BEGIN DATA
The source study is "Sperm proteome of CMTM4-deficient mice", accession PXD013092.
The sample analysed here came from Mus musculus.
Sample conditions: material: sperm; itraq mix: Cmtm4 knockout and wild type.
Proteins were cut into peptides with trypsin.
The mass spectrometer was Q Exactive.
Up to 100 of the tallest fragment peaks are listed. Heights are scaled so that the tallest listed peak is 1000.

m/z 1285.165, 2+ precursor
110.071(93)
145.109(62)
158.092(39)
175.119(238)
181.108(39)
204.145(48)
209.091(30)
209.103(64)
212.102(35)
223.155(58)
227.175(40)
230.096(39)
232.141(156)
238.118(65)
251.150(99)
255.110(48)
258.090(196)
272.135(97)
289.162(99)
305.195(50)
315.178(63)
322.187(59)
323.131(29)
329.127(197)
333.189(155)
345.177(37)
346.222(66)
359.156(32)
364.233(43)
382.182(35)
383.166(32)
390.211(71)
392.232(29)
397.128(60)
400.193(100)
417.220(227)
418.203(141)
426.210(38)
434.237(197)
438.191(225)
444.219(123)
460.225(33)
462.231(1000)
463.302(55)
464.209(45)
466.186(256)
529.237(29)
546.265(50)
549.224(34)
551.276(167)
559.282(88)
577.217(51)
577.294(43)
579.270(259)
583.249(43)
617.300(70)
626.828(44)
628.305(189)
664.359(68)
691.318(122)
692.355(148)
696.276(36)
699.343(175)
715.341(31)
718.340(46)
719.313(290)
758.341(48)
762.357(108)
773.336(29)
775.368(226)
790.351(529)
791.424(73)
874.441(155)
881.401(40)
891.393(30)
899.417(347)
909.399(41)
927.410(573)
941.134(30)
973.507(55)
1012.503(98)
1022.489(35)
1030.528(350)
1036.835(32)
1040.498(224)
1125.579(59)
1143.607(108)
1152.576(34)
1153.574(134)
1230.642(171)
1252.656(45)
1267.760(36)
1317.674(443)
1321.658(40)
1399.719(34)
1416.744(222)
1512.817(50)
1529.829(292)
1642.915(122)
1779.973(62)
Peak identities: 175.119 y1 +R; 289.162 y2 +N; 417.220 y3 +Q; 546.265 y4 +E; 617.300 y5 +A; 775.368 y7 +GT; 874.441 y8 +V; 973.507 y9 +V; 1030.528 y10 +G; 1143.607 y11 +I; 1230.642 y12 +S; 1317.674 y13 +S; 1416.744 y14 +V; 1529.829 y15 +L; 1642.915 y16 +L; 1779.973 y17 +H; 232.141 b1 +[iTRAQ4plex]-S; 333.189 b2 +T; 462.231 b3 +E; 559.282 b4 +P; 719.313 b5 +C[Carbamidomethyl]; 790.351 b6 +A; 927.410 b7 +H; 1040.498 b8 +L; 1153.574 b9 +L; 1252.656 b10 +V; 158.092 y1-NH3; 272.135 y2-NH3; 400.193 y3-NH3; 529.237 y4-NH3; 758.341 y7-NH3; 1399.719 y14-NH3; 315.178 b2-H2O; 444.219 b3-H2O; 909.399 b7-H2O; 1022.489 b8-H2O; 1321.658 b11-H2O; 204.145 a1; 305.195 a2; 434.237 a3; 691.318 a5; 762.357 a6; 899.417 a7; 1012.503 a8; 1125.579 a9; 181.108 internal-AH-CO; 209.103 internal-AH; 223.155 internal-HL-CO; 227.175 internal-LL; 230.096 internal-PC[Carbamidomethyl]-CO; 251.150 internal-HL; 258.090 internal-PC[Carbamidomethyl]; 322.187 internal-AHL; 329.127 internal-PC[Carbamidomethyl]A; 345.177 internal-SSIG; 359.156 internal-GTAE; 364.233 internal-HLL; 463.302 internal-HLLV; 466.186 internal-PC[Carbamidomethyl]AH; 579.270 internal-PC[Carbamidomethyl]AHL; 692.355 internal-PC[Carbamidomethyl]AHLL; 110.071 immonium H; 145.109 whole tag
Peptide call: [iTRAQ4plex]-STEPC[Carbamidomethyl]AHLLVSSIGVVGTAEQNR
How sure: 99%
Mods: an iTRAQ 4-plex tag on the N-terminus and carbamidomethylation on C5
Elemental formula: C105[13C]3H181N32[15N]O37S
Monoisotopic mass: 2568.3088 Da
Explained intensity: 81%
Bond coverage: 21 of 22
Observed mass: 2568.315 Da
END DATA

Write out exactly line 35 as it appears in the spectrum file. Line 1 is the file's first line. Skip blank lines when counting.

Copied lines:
359.156(32)